Sportsmen Funded Wildlife Restoration Programs Increase Bob Cat Numbers
By Toby Trigger

Posted: June 7, 2015

Will Illinois be the next victory for sportsmen?

Sometimes it seems like sportsmen opportunity is deceasing everywhere as access closes and litiation takes priority over wildlife management. But there are times when sportsmen win.

Montana sportsmen are blessed with great access and even as game populations fluctuate, we’ve got it pretty good.  Keeping an eye on what’s happening in other states sportsmen’s issues can prepare us for dealing with our own issues in our own state, where ever that may be.

Nick Pinizzotto, President of the United States Sportsmen’s Alliance is hopeful that the success story of sportsmen contribution to improving wildlife and habitat won’t be re-written by anti-hunters in Illinois.

Pinizzotto writes:

Illinois Gov. Bruce Rauner has an important decision to make – one that will determine whether scientific management of wildlife and the efforts of sportsmen are appreciated under his administration.

All that is standing between Illinois sportsmen and a bobcat season is the Governor’s signature of HB 352.

And if anyone deserves a bobcat season, it’s Illinois’ hunters and trappers, who haven’t been able to legally pursue the species since 1972.

Why? Because they are the reason bobcat populations are booming across the state today.

Just like many other conservation efforts, hunters and trappers pay for the bulk of reintroduction efforts and habitat improvements through license fees, stamps and special taxes. In fact, Southern Illinois University conducted an 8-year research project on the state’s bobcat population with funding from the Pittman-Robertson Act, which is funded through an excise tax on firearms, ammunition, bows and other archery equipment.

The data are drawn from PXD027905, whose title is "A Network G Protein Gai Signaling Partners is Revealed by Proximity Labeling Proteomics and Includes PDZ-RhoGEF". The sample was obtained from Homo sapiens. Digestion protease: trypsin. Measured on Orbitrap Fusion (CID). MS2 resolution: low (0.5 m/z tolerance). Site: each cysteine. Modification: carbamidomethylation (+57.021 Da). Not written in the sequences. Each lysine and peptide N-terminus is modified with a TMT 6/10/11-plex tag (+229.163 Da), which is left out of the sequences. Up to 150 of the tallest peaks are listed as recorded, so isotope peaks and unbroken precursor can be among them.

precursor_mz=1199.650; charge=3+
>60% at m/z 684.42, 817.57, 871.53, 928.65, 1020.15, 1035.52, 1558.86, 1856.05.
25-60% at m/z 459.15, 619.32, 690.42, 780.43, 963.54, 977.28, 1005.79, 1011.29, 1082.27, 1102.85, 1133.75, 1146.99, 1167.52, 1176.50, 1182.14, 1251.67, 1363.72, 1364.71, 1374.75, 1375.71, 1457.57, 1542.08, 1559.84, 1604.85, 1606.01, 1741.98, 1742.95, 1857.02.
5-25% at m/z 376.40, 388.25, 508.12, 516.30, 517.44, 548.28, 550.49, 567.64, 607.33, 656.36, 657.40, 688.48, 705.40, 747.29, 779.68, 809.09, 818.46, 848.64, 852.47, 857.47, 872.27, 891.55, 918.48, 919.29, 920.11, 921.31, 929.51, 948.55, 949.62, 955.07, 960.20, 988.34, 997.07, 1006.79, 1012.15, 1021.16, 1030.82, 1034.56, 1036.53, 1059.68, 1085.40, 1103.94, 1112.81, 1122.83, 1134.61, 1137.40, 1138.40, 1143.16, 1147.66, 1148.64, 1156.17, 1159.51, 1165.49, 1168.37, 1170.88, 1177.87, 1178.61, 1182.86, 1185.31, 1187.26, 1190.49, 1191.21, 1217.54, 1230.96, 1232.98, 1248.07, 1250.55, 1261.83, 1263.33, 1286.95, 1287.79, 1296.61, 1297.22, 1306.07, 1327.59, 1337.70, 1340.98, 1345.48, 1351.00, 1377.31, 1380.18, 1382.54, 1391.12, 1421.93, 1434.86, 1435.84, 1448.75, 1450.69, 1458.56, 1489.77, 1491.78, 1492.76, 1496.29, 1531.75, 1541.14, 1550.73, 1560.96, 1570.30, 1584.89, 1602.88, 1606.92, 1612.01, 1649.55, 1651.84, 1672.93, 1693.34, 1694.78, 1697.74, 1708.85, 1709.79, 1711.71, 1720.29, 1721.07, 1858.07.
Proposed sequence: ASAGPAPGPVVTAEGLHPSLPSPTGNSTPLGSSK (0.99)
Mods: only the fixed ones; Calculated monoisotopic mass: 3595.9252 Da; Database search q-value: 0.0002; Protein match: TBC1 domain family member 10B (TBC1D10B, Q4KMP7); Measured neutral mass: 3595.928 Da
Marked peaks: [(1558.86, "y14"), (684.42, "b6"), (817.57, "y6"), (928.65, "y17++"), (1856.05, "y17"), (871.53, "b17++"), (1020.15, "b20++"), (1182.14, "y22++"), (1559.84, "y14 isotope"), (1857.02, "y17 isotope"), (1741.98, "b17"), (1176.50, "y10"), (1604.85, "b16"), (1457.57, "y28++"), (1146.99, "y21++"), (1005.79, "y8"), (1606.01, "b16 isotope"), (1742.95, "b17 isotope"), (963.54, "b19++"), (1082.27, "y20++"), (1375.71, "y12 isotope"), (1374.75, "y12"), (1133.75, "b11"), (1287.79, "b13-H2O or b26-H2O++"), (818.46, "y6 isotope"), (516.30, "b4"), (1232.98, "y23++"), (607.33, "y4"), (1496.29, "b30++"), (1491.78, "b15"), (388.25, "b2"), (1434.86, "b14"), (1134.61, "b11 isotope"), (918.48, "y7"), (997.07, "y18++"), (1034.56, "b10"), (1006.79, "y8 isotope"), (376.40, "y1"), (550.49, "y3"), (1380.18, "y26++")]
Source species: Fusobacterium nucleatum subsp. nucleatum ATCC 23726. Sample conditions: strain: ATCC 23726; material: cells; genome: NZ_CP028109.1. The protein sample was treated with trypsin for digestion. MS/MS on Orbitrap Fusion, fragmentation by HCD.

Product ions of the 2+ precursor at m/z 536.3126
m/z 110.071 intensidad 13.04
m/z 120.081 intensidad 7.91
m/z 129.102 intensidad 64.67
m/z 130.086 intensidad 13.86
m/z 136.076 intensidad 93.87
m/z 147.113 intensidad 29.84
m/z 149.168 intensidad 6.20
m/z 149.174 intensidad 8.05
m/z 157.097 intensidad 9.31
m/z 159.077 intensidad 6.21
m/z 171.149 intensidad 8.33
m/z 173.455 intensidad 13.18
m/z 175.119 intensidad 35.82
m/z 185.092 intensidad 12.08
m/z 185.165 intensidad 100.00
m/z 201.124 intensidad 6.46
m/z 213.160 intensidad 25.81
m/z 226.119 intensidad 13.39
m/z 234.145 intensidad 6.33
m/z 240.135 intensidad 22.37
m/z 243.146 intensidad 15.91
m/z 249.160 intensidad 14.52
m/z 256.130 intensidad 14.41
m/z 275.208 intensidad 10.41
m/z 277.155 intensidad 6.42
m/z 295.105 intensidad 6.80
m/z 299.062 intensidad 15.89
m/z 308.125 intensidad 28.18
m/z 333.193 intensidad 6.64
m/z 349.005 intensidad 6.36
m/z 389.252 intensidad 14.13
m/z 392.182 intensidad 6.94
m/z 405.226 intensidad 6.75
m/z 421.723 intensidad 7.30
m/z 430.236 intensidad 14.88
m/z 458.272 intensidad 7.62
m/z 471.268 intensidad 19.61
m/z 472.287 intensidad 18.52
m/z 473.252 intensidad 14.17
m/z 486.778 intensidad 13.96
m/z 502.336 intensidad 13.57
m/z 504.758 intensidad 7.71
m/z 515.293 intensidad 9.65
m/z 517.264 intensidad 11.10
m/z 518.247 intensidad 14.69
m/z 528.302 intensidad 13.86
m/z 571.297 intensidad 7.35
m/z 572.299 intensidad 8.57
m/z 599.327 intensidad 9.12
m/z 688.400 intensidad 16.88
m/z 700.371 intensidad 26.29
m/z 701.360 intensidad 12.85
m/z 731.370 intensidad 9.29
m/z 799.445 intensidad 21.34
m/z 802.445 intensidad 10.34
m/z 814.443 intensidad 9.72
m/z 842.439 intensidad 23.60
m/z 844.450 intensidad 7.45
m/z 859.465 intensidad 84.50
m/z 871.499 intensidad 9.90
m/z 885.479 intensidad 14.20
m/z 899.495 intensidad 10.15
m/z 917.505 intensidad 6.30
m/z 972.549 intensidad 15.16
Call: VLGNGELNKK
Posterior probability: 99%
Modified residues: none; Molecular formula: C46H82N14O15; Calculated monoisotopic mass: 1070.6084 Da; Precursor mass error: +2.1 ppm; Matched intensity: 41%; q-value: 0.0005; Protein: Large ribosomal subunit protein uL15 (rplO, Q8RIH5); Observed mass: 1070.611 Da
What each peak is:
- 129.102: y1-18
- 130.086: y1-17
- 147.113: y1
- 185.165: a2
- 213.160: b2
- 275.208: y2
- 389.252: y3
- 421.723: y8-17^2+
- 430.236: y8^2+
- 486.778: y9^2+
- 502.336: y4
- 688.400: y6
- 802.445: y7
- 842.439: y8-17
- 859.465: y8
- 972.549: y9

“This is just another example of the effectiveness of these restoration programs,” said USSA’s VP of Government Affairs, Evan Heusinkveld. “Wildlife in this country is thriving today because of monies contributed to wildlife programs through hunting licenses, tags, permits and excise taxes. Sportsmen and women in Illinois should call Governor Rauner today and urge him to quickly sign this success story into law!”

In addition to financial contributions, hunters and trappers committed thousands of man hours to the bobcat study in Illinois. Experienced trappers assisted biologists in live-trapping bobcats and recording data, while some 2,000 hunters recorded their time spent in the woods and the various types of wildlife, including bobcats, they spotted. All this transfers into reliable data that state’s wildlife biologists then use in determining population health and size.

The bobcat population in the state is currently estimated at around 5,000 cats, with confirmed sightings in 99 of the 102 counties in Illinois and a population growth rate of 4 to 9 percent per year.

Thanks to collaboration between the state’s wildlife biologists, and hunters and trappers, bobcat populations have rebounded and are growing at a significant rate. Sportsmen should be proud of their collective efforts and take pride in calling the Governor’s office to voice their desire to once again play an active role in the scientific management of the species.

Gov. Bruce Rauner’s contact information can be found at the USSA Legislative Action Center:

Nick Pinnizotto’s blog post was originally posted on June 5th at: